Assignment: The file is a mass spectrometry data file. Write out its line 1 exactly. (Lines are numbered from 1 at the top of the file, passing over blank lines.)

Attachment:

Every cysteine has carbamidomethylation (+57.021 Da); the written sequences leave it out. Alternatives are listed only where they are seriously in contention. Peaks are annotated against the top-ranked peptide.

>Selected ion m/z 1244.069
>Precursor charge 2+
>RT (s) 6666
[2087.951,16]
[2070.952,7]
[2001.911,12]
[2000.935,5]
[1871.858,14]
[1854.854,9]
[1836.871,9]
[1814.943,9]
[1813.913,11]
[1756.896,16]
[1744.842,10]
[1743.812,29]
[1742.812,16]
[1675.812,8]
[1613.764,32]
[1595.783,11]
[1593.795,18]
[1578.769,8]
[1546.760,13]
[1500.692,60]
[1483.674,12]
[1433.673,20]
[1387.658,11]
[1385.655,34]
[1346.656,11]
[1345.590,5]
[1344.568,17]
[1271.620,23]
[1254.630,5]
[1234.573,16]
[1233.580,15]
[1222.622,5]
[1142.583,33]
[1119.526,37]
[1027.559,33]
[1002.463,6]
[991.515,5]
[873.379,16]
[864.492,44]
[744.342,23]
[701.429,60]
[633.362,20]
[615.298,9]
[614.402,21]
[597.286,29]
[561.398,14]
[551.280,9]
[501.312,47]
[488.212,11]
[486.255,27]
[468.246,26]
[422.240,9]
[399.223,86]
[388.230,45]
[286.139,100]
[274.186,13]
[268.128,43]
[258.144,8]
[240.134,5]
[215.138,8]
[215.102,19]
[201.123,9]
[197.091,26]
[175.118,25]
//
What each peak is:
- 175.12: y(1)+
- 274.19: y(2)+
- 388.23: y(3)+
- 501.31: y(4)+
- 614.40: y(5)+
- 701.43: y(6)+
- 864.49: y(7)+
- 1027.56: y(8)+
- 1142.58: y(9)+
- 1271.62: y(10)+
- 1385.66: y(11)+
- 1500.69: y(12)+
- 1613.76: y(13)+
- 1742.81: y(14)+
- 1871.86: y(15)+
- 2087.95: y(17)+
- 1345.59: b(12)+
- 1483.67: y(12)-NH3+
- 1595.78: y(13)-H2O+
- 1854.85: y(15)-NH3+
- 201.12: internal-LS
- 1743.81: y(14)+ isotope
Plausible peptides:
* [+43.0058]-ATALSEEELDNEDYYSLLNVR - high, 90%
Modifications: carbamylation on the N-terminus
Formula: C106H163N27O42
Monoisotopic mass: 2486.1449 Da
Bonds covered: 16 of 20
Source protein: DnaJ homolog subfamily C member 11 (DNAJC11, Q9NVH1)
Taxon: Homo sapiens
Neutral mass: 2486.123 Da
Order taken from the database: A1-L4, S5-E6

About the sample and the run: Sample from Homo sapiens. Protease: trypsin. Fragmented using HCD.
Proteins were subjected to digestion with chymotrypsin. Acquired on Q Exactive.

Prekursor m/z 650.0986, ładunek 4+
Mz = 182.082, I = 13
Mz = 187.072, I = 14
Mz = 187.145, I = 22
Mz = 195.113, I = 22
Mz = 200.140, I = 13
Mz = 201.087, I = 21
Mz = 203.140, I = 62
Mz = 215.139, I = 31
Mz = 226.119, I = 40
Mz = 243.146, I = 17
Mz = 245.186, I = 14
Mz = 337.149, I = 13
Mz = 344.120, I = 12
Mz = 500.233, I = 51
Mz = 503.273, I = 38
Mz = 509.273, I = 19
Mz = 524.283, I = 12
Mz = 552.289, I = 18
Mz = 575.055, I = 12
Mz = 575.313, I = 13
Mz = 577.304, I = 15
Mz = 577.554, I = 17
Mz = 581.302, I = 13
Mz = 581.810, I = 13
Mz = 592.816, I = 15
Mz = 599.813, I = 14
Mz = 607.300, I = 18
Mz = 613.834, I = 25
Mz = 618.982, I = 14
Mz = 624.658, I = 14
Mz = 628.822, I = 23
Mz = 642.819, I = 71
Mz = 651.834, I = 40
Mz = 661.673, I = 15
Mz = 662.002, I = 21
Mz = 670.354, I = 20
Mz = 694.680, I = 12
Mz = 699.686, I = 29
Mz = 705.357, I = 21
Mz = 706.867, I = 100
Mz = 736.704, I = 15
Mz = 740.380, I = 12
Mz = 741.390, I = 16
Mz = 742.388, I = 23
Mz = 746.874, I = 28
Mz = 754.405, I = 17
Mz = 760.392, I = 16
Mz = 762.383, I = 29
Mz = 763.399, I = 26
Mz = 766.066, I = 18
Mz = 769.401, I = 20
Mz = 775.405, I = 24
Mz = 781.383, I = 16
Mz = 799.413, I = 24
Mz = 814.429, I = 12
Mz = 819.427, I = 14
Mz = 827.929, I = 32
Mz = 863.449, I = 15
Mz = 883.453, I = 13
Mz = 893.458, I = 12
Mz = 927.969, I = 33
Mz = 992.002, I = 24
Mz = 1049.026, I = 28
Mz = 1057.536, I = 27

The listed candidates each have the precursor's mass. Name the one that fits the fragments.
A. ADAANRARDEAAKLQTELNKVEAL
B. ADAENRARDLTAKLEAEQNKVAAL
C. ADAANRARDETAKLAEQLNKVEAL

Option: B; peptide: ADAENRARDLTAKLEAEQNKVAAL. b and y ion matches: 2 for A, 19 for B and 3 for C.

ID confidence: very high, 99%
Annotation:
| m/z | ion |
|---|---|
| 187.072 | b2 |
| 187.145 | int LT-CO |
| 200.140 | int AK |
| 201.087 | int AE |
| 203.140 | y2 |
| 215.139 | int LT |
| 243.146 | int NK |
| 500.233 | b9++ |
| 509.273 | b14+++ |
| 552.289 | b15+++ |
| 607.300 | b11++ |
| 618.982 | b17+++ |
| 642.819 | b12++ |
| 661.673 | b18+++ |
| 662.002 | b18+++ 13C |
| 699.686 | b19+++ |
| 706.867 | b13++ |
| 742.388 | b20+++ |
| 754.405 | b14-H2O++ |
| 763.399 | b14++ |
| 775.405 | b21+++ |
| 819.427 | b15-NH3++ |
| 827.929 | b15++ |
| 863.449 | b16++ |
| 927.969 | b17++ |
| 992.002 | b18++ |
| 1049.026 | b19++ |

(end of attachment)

Every cysteine has carbamidomethylation (+57.021 Da); the written sequences leave it out. Alternatives are listed only where they are seriously in contention. Peaks are annotated against the top-ranked peptide.